| Little owl|
Athene is a genus of small owls of the family Strigidae, and consists of four living species. They are mostly active at night, hunting and eating primarily insects. Their primary habitats are steppes and grasslands to semi-deserts and deserts. The only species found in the New World is the burrowing owl (Athene cunicularia) which, according to morphology and behavior, is the most specialized of the four species.
All birds of this genus bear a round, somewhat flattened head and no ear tufts. Coloration is generally brown and white; upperparts are brown and bear numerous white spots, while chest and belly are a lighter color and bear brownish streaks. Wing primary and secondary feathers are brown, banded with white, as are the tail feathers. Eyes are yellow, with a brown facial disk crossed above with white "eyebrows". The different species inhabit all continents with the exception of Australia, Antarctica and sub-Saharan Africa.
To date there is no complete consensus as to the proper placement of these owls, or just how many species belong to this genus. Current consensus lists these four as the primary species for Athene:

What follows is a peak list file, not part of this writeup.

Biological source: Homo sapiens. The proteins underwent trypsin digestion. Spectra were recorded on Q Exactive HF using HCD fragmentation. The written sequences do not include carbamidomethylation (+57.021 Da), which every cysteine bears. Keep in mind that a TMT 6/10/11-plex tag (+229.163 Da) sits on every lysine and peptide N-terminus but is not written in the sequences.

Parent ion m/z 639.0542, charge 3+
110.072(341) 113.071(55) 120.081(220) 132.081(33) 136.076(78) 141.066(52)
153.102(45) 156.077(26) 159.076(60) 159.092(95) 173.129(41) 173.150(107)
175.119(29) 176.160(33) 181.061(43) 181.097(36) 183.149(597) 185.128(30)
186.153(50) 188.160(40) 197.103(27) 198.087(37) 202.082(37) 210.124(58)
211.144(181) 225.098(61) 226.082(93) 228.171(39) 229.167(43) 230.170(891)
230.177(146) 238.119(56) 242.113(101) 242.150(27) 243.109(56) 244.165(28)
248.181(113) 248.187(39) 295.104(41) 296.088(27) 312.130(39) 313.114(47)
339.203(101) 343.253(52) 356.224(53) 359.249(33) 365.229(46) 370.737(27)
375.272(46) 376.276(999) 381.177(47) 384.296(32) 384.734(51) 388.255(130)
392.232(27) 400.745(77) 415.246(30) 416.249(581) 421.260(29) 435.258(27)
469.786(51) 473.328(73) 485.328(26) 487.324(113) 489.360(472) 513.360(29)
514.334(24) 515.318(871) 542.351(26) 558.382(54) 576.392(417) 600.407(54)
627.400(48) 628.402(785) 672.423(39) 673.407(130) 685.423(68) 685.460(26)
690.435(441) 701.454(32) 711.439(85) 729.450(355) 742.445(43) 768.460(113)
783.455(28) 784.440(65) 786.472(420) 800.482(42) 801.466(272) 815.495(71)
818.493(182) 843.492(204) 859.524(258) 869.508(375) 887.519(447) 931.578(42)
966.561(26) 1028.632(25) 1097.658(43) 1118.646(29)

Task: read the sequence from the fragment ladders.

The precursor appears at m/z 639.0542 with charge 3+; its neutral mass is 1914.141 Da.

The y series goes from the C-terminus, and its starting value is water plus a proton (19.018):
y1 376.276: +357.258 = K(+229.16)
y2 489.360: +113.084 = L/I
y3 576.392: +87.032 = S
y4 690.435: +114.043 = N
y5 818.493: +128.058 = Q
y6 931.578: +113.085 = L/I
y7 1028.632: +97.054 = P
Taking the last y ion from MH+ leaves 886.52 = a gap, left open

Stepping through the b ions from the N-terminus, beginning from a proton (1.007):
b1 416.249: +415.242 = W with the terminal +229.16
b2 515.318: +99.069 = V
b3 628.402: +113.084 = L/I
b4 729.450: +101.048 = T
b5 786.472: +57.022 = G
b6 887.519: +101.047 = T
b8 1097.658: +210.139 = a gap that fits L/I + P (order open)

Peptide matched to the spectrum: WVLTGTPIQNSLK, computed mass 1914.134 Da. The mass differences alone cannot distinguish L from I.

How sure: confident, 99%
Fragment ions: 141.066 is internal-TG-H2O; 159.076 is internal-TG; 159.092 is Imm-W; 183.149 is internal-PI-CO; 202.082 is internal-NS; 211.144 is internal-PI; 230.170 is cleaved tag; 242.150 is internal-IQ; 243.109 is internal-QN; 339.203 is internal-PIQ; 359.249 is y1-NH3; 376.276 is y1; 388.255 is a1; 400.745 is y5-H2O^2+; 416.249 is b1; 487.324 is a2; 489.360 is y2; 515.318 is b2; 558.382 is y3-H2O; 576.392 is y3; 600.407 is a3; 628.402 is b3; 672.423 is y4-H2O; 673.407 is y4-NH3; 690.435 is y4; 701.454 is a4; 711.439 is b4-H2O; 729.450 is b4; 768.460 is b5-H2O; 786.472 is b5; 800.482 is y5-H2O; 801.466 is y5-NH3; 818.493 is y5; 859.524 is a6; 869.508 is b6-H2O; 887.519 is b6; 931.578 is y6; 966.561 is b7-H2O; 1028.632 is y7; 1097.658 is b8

- Burrowing owl, Athene cunicularia
- Cretan owl, Athene cretensis (extinct)
- Little owl, Athene noctua
- Spotted owlet, Athene brama
The forest owlet, Heteroglaux blewitti is - with some justification - classified under Athene as the fifth species rather than the unique genus Heteroglaux, due in part to similarities with both A. noctua and A. brama.
König & Weick list two additional species: A. lilith and A. spilogastra; both are currently classified as subspecies of A. noctua. A. cunicularia was previously placed as a single species in Speotyto, but DNA studies resulted in a change to Athene. The white-browed hawk-owl (Ninox superciliaris) is classified within the genus Ninox, but recent, yet inconclusive, DNA studies show that it is close to Athene and has been recommended to be placed there.
The species A. noctua figures prominently in Greek mythology as the companion of Athena, the goddess of wisdom and the patron of Athens, which justified the establishment of the genus Athene in remembrance. Owls were often depicted on coins such as tetradrachmas, with the coins sometimes being informally referred to then as now as "owls". These birds were important for the Athenians, who passed laws protecting the birds and encouraged flocks to live on the Acropolis. Owls seen flying over troops in battle were seen as a sign of victory, as during the victory of Agathocles over Carthage or during the battle of Salamis.
- Claus König, and Friedhelm Weick. Owls of the World. Christopher Helm, London (2008)